Industry groups rally around seafood provisions in US Farm Bill

Industry groups rally around seafood provisions in U.S. Farm Bill

Industry groups representing the commercial seafood sector are rallying support for several provisions to the Farm Bill that would elevate seafood’s profile within the U.S. Department of Agriculture (USDA).

Trade groups, including the National Fisheries Institute (NFI), the Seafood Harvesters of America (SHA), the Pacific Seafood Processors Association (PSPA), and the At-Sea Processors Association (APA), as well as seafood processors Pacific Seafoods and Trident Seafoods, circulated a sign-on letter earlier in September encouraging Congress to adopt the legislation.

The letter lists three “priority requests” for the Farm Bill renewal legislation currently under consideration by Congress. The Farm Bill is the primary legislation used by Congress to set agricultural policy and guide USDA activities.

“The coalition is focused on the Farm Bill because it is marquee agriculture legislation,” NFI Spokesperson Gavin Gibbons told SeafoodSource. “The FDA has a long and successful history of ensuring the safety of seafood, NOAA is a platinum level sustainability regulator, and USDA is known as the cornerstone of targeted food promotion and a new focus on seafood would be welcome.”

The groups’ first priority is the establishment of an Office of Seafood Policy and Program Integration in the USDA Office of the Chief Economist, creating a new role for integrating commercial seafood operations into USDA programs.

“Such an office would also serve a critical role in coordinating with other agencies that have a role in the seafood supply chain, to ensure that all agencies are collectively working toward common seafood support objectives in domestic and global markets,” the letter states.

This proposal is also included in the National Seafood Supply Act of 2023 legislation, brought forward by U.S. Sen. Dan Sullivan (R-Alaska).

The groups’ second priority is increasing the amount of seafood USDA purchases for the National School Lunch Program, a move that was recommended by the U.S. Government Accountability Office in a report last year. U.S. senators have introduced language into the annual USDA budget bill requiring a USDA report on how it plans to increase seafood consumption in schools.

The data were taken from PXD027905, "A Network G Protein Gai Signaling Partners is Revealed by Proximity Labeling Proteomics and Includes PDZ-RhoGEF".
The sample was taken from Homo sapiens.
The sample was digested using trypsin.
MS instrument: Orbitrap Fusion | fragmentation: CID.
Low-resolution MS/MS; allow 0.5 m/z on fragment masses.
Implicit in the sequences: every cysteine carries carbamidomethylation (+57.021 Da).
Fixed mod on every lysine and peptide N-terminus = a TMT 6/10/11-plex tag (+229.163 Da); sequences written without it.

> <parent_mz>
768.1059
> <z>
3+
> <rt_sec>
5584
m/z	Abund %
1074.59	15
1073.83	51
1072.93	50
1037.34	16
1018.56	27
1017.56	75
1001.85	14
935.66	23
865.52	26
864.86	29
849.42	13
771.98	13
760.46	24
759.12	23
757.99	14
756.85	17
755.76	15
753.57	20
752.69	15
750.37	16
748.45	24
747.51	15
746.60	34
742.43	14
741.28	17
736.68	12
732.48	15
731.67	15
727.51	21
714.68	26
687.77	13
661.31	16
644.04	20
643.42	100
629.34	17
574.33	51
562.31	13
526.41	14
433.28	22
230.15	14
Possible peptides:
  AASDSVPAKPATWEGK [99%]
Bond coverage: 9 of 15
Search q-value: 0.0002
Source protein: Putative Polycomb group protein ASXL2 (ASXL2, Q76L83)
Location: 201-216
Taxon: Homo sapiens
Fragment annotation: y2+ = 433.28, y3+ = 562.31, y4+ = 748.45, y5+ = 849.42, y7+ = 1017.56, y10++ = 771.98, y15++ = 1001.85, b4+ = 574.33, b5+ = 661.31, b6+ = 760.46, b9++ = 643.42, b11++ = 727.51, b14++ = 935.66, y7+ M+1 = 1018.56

Finally, the groups want Congress to include provisions clarifying that commercial fishermen, seafood processors, and supporting businesses can access the same grants and financial services provided by the USDA to other agricultural business.

On 25 September, the Southern Shrimp Alliance sent a letter to the leaders of the U.S. Senate Committee on Agriculture, Nutrition, and Forestry and U.S. House Committee on Agriculture backing the goals of the sign-on letter.

“U.S. shrimpers across the Gulf and South Atlantic are confronting one of the worst years this industry has ever experienced. Throughout shrimping states, coastal communities are declaring disasters as imports push the industry to the brink of collapse,” SSA Executive Director John Williams said. "Making seafood, such as shrimp, eligible under various USDA programs could substantially mitigate this crisis facing our industry today."

The current Farm Bill expires at the end of September, but Congress is unlikely to pass the renewal with or without the seafood provisions before the deadline. Lawmakers could pass an extension of the current Farm Bill to give themselves more time to work on the renewal legislation.

Photo courtesy of Shutterstock / melissamn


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